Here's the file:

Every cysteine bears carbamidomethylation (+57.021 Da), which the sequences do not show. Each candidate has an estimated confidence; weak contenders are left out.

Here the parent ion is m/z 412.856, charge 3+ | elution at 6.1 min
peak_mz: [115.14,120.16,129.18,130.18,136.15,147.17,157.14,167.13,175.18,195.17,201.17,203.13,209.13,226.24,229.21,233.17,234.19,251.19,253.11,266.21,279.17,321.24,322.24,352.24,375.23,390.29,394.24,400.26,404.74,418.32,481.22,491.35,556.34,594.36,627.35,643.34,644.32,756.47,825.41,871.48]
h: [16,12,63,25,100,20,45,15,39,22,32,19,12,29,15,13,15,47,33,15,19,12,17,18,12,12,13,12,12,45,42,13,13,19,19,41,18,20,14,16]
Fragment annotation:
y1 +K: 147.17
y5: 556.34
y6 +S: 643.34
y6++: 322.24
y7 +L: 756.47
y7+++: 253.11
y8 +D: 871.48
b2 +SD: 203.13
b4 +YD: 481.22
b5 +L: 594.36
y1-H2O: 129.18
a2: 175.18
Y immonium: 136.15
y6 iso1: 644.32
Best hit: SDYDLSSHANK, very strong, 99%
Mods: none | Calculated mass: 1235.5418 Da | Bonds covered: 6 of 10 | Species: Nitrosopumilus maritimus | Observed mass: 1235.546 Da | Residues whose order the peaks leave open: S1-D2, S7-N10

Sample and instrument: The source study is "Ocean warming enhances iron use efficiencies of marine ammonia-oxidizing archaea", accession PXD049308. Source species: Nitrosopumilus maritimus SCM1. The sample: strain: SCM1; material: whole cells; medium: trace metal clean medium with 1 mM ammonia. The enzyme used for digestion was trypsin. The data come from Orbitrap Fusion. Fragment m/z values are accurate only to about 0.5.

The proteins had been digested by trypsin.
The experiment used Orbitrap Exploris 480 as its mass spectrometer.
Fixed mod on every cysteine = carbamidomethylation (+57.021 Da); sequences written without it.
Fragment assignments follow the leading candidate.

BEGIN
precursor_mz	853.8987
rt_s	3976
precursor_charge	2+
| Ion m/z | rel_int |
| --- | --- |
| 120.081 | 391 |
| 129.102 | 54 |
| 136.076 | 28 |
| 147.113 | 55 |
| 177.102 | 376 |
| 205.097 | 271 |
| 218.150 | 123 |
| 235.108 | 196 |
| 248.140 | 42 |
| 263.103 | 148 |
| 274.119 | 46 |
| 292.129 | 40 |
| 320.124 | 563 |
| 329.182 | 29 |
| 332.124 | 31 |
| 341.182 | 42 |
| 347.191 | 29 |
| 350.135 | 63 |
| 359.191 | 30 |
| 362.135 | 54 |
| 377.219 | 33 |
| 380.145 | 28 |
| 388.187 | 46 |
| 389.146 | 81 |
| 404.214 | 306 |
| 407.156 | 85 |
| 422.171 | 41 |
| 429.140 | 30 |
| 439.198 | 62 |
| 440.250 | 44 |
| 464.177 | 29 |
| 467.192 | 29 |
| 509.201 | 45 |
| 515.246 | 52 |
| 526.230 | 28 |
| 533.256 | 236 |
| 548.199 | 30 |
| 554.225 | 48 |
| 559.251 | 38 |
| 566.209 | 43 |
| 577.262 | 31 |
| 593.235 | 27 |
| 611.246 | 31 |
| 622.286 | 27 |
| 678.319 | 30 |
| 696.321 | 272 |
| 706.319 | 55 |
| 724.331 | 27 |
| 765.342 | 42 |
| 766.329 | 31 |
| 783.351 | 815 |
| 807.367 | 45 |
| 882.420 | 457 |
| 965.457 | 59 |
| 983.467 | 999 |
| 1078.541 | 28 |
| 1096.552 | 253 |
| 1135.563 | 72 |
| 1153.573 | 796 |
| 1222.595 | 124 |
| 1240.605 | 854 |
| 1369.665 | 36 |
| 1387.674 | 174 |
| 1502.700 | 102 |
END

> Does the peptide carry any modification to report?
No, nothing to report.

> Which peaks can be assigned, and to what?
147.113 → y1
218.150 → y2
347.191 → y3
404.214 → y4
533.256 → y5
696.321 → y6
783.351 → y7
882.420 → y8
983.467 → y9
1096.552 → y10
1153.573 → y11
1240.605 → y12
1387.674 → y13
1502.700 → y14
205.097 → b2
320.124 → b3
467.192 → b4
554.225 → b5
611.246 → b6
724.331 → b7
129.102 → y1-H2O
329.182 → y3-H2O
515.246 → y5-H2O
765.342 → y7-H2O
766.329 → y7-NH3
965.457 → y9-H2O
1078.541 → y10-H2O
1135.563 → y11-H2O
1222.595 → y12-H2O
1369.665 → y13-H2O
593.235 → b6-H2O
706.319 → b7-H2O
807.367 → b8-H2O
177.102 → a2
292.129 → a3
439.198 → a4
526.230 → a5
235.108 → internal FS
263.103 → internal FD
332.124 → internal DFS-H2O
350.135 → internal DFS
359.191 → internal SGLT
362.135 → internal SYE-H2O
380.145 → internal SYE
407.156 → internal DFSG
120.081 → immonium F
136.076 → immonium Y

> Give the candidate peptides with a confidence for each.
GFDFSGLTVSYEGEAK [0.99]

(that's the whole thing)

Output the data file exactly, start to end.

Every cysteine bears carbamidomethylation (+57.021 Da), which the sequences do not show. Each candidate has an estimated confidence; weak contenders are left out.

Here the parent ion is m/z 412.856, charge 3+ | elution at 6.1 min
peak_mz: [115.14,120.16,129.18,130.18,136.15,147.17,157.14,167.13,175.18,195.17,201.17,203.13,209.13,226.24,229.21,233.17,234.19,251.19,253.11,266.21,279.17,321.24,322.24,352.24,375.23,390.29,394.24,400.26,404.74,418.32,481.22,491.35,556.34,594.36,627.35,643.34,644.32,756.47,825.41,871.48]
h: [16,12,63,25,100,20,45,15,39,22,32,19,12,29,15,13,15,47,33,15,19,12,17,18,12,12,13,12,12,45,42,13,13,19,19,41,18,20,14,16]
Fragment annotation:
y1 +K: 147.17
y5: 556.34
y6 +S: 643.34
y6++: 322.24
y7 +L: 756.47
y7+++: 253.11
y8 +D: 871.48
b2 +SD: 203.13
b4 +YD: 481.22
b5 +L: 594.36
y1-H2O: 129.18
a2: 175.18
Y immonium: 136.15
y6 iso1: 644.32
Best hit: SDYDLSSHANK, very strong, 99%
Mods: none | Calculated mass: 1235.5418 Da | Bonds covered: 6 of 10 | Species: Nitrosopumilus maritimus | Observed mass: 1235.546 Da | Residues whose order the peaks leave open: S1-D2, S7-N10

Sample and instrument: The source study is "Ocean warming enhances iron use efficiencies of marine ammonia-oxidizing archaea", accession PXD049308. Source species: Nitrosopumilus maritimus SCM1. The sample: strain: SCM1; material: whole cells; medium: trace metal clean medium with 1 mM ammonia. The enzyme used for digestion was trypsin. The data come from Orbitrap Fusion. Fragment m/z values are accurate only to about 0.5.

The proteins had been digested by trypsin.
The experiment used Orbitrap Exploris 480 as its mass spectrometer.
Fixed mod on every cysteine = carbamidomethylation (+57.021 Da); sequences written without it.
Fragment assignments follow the leading candidate.

BEGIN
precursor_mz	853.8987
rt_s	3976
precursor_charge	2+
| Ion m/z | rel_int |
| --- | --- |
| 120.081 | 391 |
| 129.102 | 54 |
| 136.076 | 28 |
| 147.113 | 55 |
| 177.102 | 376 |
| 205.097 | 271 |
| 218.150 | 123 |
| 235.108 | 196 |
| 248.140 | 42 |
| 263.103 | 148 |
| 274.119 | 46 |
| 292.129 | 40 |
| 320.124 | 563 |
| 329.182 | 29 |
| 332.124 | 31 |
| 341.182 | 42 |
| 347.191 | 29 |
| 350.135 | 63 |
| 359.191 | 30 |
| 362.135 | 54 |
| 377.219 | 33 |
| 380.145 | 28 |
| 388.187 | 46 |
| 389.146 | 81 |
| 404.214 | 306 |
| 407.156 | 85 |
| 422.171 | 41 |
| 429.140 | 30 |
| 439.198 | 62 |
| 440.250 | 44 |
| 464.177 | 29 |
| 467.192 | 29 |
| 509.201 | 45 |
| 515.246 | 52 |
| 526.230 | 28 |
| 533.256 | 236 |
| 548.199 | 30 |
| 554.225 | 48 |
| 559.251 | 38 |
| 566.209 | 43 |
| 577.262 | 31 |
| 593.235 | 27 |
| 611.246 | 31 |
| 622.286 | 27 |
| 678.319 | 30 |
| 696.321 | 272 |
| 706.319 | 55 |
| 724.331 | 27 |
| 765.342 | 42 |
| 766.329 | 31 |
| 783.351 | 815 |
| 807.367 | 45 |
| 882.420 | 457 |
| 965.457 | 59 |
| 983.467 | 999 |
| 1078.541 | 28 |
| 1096.552 | 253 |
| 1135.563 | 72 |
| 1153.573 | 796 |
| 1222.595 | 124 |
| 1240.605 | 854 |
| 1369.665 | 36 |
| 1387.674 | 174 |
| 1502.700 | 102 |
END

> Does the peptide carry any modification to report?
No, nothing to report.

> Which peaks can be assigned, and to what?
147.113 → y1
218.150 → y2
347.191 → y3
404.214 → y4
533.256 → y5
696.321 → y6
783.351 → y7
882.420 → y8
983.467 → y9
1096.552 → y10
1153.573 → y11
1240.605 → y12
1387.674 → y13
1502.700 → y14
205.097 → b2
320.124 → b3
467.192 → b4
554.225 → b5
611.246 → b6
724.331 → b7
129.102 → y1-H2O
329.182 → y3-H2O
515.246 → y5-H2O
765.342 → y7-H2O
766.329 → y7-NH3
965.457 → y9-H2O
1078.541 → y10-H2O
1135.563 → y11-H2O
1222.595 → y12-H2O
1369.665 → y13-H2O
593.235 → b6-H2O
706.319 → b7-H2O
807.367 → b8-H2O
177.102 → a2
292.129 → a3
439.198 → a4
526.230 → a5
235.108 → internal FS
263.103 → internal FD
332.124 → internal DFS-H2O
350.135 → internal DFS
359.191 → internal SGLT
362.135 → internal SYE-H2O
380.145 → internal SYE
407.156 → internal DFSG
120.081 → immonium F
136.076 → immonium Y

> Give the candidate peptides with a confidence for each.
GFDFSGLTVSYEGEAK [0.99]